Saturday, September 17, 2011

Cadaver Donor Liver Transplant

In the case of a cadaveric donor organ, the transplant center receives a liver offer from ORBO for a specified patient. . The patient is then notified and admitted to the hospital. While the donor team is procuring the donor liver, the recipient team begins to prepare the patient. The diseased liver is removed and the healthy liver is put in its place. The operation usually takes 6-8 hours. After the operation the patient begins taking medications to prevent the new liver from being rejected by the body. Complete recovery may take several weeks. The quality of life for transplant patients usually improves dramatically with most leading healthy, normal lives.
Such donation is possible from a brain dead person whose family wishes to donate the person's organs before discontinuing life support. This situation arises only in a hospital ICU in a person after brain injury in an accident or in someone who has suffered fatal brain hemorrhage etc. In these circumstances, the whole liver can be used for an adult, and a part of it for a child. After removal from the donor (a process called liver retrieval) the liver can safely be kept preserved outside the body in special preservation solutions for 12-15 hours. Allocation of such organs is strictly according to blood group which must match, time on waiting list and urgency of requirement.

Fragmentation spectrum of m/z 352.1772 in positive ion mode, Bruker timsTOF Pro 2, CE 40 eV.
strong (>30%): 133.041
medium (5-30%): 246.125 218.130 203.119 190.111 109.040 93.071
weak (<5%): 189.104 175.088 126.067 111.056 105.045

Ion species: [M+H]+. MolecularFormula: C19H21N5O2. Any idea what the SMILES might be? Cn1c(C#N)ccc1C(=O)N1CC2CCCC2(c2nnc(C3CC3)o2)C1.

There are different sources of donor livers. Usually the liver is obtained from a cadaveric donor (a person diagnosed as "brain dead" but whose other organs and systems are functioning properly). Due to a continuous shortage of donor livers and the high incidence of liver disease, the waiting time is increasing every year. Hundreds of people die each year while waiting for a cadaveric liver to be offered.
One of the biggest problems is the unavailability of compatible cadaveric donor livers.
A major factor in patient survival following transplantation is the degree of hepatic decomposition and associated debility at the time of transplantation. However, outcomes of liver transplantation have markedly improved due to effective immunosuppressant, improved surgical preservation techniques, and enhanced strategies to treat postoperative complications. 
An important flaw with this kind of transplantation is that the impact of transplantation on pulmonary gas exchange is more pronounced in patients receiving organs from cadaveric donors. This difference may arise from longer cold ischemia times present in the cadaveric donor group.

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